The stormy seas off of Long Beach Island are responsible for how Ship Bottom got its name. See the full story below, but as one can imagine, the name came from a shipwreck off the coast and a spectacular rescue.
(From the vantage point of the beachfront or boardwalk, this is a breezy overview of what you see, where to park and beach access, plus a bit or history and the latest happenings. See map below.)
Because it sits at the end of the Route 72 bridge across Barnegat Bay, everyone who visits Long Beach Island stops at or passes through Ship Bottom. It's a busy hub of commerce with a CVS, a Wawa, furniture stores, a few hotels and motels, and markets greeting driver before they even get as far as Long Beach Boulevard. Heading south along the Boulevard, there are plenty of places to eat or grab takeout foods.
East Coast surfing started here
Before the Beach Boys sang a song, before Gidget started the beach-party movies craze, Ron DiMenna bought a few surfboards from California and began selling them in front of the family grocery store in Manahawkin. His business was an immediate success. Eventually he moved across Manahawkin Bay to Ship Bottom and established the Ron Jon Surf Shop. It has become the largest chain of surf shops on the East Coast, with 14 locations, including the world’s largest surf shop in Cocoa Beach, Florida. Inside the store there are four shopping levels full of surfboards and boogie boards and most anything needed for a day on the beach or to star in a surfing video or Instagram post.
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Don't let anyone tell you LBI is18 miles long
The conventional wisdom is that LBI is 18 miles long. But apparently this notion was begun by the road crews who paved the first road from Old Barney to Holgate to the south. As measured by the concrete road from Old Barney parking lot to Holgate, LBI is 18 miles.
In Barnegat Light, using a simple online pedometer tool, you can see that walking the beach from the jetty to 30th Street along the beach is considerably longer than driving from the northern most point to 30th Street. It's already more than 18 miles long, and that's not accounting for the three miles of the coastline at the southern tip along the Edwin Forsythe Wildlife Refuge.
Let's set the record straight and let people know LBI is 21 miles!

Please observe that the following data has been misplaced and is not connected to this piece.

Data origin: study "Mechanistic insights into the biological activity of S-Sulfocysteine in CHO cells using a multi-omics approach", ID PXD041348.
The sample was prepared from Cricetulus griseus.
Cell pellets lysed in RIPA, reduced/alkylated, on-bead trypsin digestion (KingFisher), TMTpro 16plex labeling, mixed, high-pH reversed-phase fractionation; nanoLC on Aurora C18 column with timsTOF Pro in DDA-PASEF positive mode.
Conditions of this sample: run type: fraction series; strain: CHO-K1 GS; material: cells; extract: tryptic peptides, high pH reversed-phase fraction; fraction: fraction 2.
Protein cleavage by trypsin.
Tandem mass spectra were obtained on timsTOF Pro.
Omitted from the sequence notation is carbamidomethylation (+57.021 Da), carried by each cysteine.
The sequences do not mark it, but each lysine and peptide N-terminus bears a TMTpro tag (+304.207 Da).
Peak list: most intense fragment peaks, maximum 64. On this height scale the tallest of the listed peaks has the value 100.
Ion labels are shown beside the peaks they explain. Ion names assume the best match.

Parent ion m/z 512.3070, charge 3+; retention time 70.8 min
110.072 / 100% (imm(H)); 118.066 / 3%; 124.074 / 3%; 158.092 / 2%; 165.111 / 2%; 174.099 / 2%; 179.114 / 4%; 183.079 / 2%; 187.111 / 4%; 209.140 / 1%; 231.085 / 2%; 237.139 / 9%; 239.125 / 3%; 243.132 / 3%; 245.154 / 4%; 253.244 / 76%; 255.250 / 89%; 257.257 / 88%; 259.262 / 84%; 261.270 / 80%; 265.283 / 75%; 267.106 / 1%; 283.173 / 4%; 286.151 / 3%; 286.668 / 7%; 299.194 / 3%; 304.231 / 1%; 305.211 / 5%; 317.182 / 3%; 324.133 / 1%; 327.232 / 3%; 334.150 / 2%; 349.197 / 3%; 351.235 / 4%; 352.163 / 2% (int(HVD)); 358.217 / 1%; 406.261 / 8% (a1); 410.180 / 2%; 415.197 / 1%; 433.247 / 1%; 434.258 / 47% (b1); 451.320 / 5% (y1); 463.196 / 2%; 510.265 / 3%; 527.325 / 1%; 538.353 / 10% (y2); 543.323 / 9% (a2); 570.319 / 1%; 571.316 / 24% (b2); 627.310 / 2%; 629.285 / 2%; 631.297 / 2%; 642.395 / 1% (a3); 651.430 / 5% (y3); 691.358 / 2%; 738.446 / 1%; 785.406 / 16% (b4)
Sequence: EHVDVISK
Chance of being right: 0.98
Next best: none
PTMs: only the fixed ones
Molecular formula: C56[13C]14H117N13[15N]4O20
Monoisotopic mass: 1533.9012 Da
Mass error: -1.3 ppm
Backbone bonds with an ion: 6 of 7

Where Ship Bottom gets its name
The name dates from 1817 when Captain Stephen Willets of Tuckerton heard about a ship in trouble near the shore. Searching in the fog, Willets' crew came upon the hull of a ship overturned in the shoals. According to local historian John Bailey Lloyd, corpses hung from the rigging and bobbed in the frigid sea. But the crew heard a noise, chopped a hole in the ship's bottom and freed a young woman trapped inside.
No record exists of her name or the name of the ship, but the place of the shipwreck and the rescue became known as “Ship Bottom.”
Tips for Visiting Ship Bottom
What's New: Nothing major to report.
Access and Parking: When you head east on Route 72 and arrive on Long Beach Island, you're in Ship Bottom. Long Beach Boulevard is the main road.
Amenities: There are no restrooms available at the beach.
Beaches: Beach badges are required daily from June 18 to Labor Day for people 12 to 64 years old. Full season badges are $45 for this age range. People who are 65 years or older pay $10 for a senior badge. Weekly badges are $25. Daily badges are $10 and are available in person at the beach or via the Viply app. There is no cost for people 11 years of age and under.
This spring, summer and fall, follow Jersey Shore author and expert R.C. Staab as he walks the entire 139 miles of the Jersey Shore coastline from Sandy Hook to Island Beach State Park, the length of Long Beach Island from Old Barney to the Edwin Forsythe Wildlife Refuge, from Brigantine to Cape May.
Next stop: Long Beach Township southern beaches on Long Beach Island at Jersey Shore Walk Mile post 60. See profiles of Barnegat Lighthouse State Park, Island Beach State Park and every beach and town on the northern part of the Jersey Shore at www.jerseyshorewalk.com